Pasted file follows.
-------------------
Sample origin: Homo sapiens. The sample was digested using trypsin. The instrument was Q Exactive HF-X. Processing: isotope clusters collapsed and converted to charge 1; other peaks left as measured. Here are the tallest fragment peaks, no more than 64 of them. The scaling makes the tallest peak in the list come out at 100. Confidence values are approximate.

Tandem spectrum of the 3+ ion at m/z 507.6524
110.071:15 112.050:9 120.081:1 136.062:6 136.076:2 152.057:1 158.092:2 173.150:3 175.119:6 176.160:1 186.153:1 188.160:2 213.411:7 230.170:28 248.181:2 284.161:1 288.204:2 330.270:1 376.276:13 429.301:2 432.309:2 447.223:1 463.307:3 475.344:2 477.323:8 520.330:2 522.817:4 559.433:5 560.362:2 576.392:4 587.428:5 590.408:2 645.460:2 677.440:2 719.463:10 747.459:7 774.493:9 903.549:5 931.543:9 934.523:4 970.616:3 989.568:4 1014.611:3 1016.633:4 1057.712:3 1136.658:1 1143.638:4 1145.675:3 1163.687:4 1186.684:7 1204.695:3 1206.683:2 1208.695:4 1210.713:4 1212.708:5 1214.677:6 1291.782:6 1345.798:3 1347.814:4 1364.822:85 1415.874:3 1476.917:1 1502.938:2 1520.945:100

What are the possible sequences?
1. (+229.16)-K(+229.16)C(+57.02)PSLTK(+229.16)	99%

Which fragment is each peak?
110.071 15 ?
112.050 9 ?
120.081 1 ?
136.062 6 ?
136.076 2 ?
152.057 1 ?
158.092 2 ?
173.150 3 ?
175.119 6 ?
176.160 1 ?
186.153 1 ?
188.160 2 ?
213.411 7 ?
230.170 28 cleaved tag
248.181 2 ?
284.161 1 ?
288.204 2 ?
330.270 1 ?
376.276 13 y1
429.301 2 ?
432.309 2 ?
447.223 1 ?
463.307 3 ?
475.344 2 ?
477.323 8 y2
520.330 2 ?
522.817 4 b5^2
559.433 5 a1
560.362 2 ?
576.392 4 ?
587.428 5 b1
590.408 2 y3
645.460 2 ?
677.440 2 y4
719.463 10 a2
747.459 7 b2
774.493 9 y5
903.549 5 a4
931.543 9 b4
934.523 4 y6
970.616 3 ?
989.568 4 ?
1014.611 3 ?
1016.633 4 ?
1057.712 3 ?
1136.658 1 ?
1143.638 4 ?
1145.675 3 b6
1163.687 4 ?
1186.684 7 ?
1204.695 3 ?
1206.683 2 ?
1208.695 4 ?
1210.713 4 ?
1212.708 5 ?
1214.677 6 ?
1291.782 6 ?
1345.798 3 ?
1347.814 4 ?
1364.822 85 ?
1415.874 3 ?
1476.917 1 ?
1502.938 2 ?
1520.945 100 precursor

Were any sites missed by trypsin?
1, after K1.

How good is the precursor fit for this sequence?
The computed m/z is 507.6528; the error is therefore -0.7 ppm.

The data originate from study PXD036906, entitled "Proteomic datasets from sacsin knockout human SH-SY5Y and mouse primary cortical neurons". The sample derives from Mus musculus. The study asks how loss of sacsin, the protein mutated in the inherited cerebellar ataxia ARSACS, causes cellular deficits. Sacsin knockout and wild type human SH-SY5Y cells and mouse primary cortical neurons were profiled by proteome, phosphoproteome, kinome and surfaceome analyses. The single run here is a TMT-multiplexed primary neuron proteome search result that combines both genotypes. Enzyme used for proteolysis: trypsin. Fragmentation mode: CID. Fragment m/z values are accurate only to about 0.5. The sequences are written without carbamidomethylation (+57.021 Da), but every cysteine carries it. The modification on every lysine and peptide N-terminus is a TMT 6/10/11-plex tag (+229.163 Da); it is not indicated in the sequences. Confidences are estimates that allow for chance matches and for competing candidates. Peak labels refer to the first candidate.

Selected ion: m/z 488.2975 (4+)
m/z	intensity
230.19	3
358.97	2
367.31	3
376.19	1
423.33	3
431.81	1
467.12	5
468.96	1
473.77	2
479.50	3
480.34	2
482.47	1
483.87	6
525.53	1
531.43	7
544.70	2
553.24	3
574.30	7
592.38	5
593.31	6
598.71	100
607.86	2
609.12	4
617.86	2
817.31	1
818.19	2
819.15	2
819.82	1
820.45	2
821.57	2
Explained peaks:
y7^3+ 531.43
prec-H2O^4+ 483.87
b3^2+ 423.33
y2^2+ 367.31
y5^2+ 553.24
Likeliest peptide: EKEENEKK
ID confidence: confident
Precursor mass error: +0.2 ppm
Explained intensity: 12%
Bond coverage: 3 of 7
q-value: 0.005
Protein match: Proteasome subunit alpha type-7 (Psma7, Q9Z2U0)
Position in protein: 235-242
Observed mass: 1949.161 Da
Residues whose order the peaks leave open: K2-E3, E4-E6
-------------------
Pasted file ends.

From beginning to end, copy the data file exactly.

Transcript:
Sample origin: Homo sapiens. The sample was digested using trypsin. The instrument was Q Exactive HF-X. Processing: isotope clusters collapsed and converted to charge 1; other peaks left as measured. Here are the tallest fragment peaks, no more than 64 of them. The scaling makes the tallest peak in the list come out at 100. Confidence values are approximate.

Tandem spectrum of the 3+ ion at m/z 507.6524
110.071:15 112.050:9 120.081:1 136.062:6 136.076:2 152.057:1 158.092:2 173.150:3 175.119:6 176.160:1 186.153:1 188.160:2 213.411:7 230.170:28 248.181:2 284.161:1 288.204:2 330.270:1 376.276:13 429.301:2 432.309:2 447.223:1 463.307:3 475.344:2 477.323:8 520.330:2 522.817:4 559.433:5 560.362:2 576.392:4 587.428:5 590.408:2 645.460:2 677.440:2 719.463:10 747.459:7 774.493:9 903.549:5 931.543:9 934.523:4 970.616:3 989.568:4 1014.611:3 1016.633:4 1057.712:3 1136.658:1 1143.638:4 1145.675:3 1163.687:4 1186.684:7 1204.695:3 1206.683:2 1208.695:4 1210.713:4 1212.708:5 1214.677:6 1291.782:6 1345.798:3 1347.814:4 1364.822:85 1415.874:3 1476.917:1 1502.938:2 1520.945:100

What are the possible sequences?
1. (+229.16)-K(+229.16)C(+57.02)PSLTK(+229.16)	99%

Which fragment is each peak?
110.071 15 ?
112.050 9 ?
120.081 1 ?
136.062 6 ?
136.076 2 ?
152.057 1 ?
158.092 2 ?
173.150 3 ?
175.119 6 ?
176.160 1 ?
186.153 1 ?
188.160 2 ?
213.411 7 ?
230.170 28 cleaved tag
248.181 2 ?
284.161 1 ?
288.204 2 ?
330.270 1 ?
376.276 13 y1
429.301 2 ?
432.309 2 ?
447.223 1 ?
463.307 3 ?
475.344 2 ?
477.323 8 y2
520.330 2 ?
522.817 4 b5^2
559.433 5 a1
560.362 2 ?
576.392 4 ?
587.428 5 b1
590.408 2 y3
645.460 2 ?
677.440 2 y4
719.463 10 a2
747.459 7 b2
774.493 9 y5
903.549 5 a4
931.543 9 b4
934.523 4 y6
970.616 3 ?
989.568 4 ?
1014.611 3 ?
1016.633 4 ?
1057.712 3 ?
1136.658 1 ?
1143.638 4 ?
1145.675 3 b6
1163.687 4 ?
1186.684 7 ?
1204.695 3 ?
1206.683 2 ?
1208.695 4 ?
1210.713 4 ?
1212.708 5 ?
1214.677 6 ?
1291.782 6 ?
1345.798 3 ?
1347.814 4 ?
1364.822 85 ?
1415.874 3 ?
1476.917 1 ?
1502.938 2 ?
1520.945 100 precursor

Were any sites missed by trypsin?
1, after K1.

How good is the precursor fit for this sequence?
The computed m/z is 507.6528; the error is therefore -0.7 ppm.

The data originate from study PXD036906, entitled "Proteomic datasets from sacsin knockout human SH-SY5Y and mouse primary cortical neurons". The sample derives from Mus musculus. The study asks how loss of sacsin, the protein mutated in the inherited cerebellar ataxia ARSACS, causes cellular deficits. Sacsin knockout and wild type human SH-SY5Y cells and mouse primary cortical neurons were profiled by proteome, phosphoproteome, kinome and surfaceome analyses. The single run here is a TMT-multiplexed primary neuron proteome search result that combines both genotypes. Enzyme used for proteolysis: trypsin. Fragmentation mode: CID. Fragment m/z values are accurate only to about 0.5. The sequences are written without carbamidomethylation (+57.021 Da), but every cysteine carries it. The modification on every lysine and peptide N-terminus is a TMT 6/10/11-plex tag (+229.163 Da); it is not indicated in the sequences. Confidences are estimates that allow for chance matches and for competing candidates. Peak labels refer to the first candidate.

Selected ion: m/z 488.2975 (4+)
m/z	intensity
230.19	3
358.97	2
367.31	3
376.19	1
423.33	3
431.81	1
467.12	5
468.96	1
473.77	2
479.50	3
480.34	2
482.47	1
483.87	6
525.53	1
531.43	7
544.70	2
553.24	3
574.30	7
592.38	5
593.31	6
598.71	100
607.86	2
609.12	4
617.86	2
817.31	1
818.19	2
819.15	2
819.82	1
820.45	2
821.57	2
Explained peaks:
y7^3+ 531.43
prec-H2O^4+ 483.87
b3^2+ 423.33
y2^2+ 367.31
y5^2+ 553.24
Likeliest peptide: EKEENEKK
ID confidence: confident
Precursor mass error: +0.2 ppm
Explained intensity: 12%
Bond coverage: 3 of 7
q-value: 0.005
Protein match: Proteasome subunit alpha type-7 (Psma7, Q9Z2U0)
Position in protein: 235-242
Observed mass: 1949.161 Da
Residues whose order the peaks leave open: K2-E3, E4-E6